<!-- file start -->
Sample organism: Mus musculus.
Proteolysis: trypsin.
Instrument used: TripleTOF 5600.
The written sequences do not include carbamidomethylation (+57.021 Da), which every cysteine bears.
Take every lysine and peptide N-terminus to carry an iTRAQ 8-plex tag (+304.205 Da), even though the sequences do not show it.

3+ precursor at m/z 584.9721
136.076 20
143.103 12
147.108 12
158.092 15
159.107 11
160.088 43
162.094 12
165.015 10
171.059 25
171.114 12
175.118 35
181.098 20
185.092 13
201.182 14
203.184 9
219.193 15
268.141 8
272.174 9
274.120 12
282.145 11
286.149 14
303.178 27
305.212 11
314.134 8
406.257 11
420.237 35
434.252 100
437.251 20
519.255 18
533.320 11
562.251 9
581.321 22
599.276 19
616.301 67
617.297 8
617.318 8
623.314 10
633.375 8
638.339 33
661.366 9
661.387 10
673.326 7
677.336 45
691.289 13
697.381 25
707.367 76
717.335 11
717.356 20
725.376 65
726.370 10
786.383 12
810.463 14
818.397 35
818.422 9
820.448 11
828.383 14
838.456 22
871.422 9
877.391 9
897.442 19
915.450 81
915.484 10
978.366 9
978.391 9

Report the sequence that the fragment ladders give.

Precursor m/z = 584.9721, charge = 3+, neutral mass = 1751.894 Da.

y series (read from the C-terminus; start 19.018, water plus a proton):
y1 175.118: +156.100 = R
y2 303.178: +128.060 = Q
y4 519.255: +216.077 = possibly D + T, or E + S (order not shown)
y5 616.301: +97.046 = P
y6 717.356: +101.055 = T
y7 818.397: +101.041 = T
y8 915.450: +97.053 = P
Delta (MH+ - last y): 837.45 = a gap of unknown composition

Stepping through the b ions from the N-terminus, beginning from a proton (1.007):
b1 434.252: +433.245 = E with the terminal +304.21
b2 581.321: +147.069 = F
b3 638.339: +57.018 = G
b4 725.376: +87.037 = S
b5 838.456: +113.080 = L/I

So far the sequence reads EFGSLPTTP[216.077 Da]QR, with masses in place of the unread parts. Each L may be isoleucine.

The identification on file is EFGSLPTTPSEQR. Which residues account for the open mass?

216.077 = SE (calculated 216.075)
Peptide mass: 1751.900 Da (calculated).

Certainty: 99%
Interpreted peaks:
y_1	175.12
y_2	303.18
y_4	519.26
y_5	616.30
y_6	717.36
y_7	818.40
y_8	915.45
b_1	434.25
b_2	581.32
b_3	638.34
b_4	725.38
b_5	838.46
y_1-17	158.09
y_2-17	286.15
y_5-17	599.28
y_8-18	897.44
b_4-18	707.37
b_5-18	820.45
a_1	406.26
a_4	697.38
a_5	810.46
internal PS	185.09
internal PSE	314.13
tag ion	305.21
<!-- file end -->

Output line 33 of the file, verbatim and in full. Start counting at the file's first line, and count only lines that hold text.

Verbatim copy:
434.252 100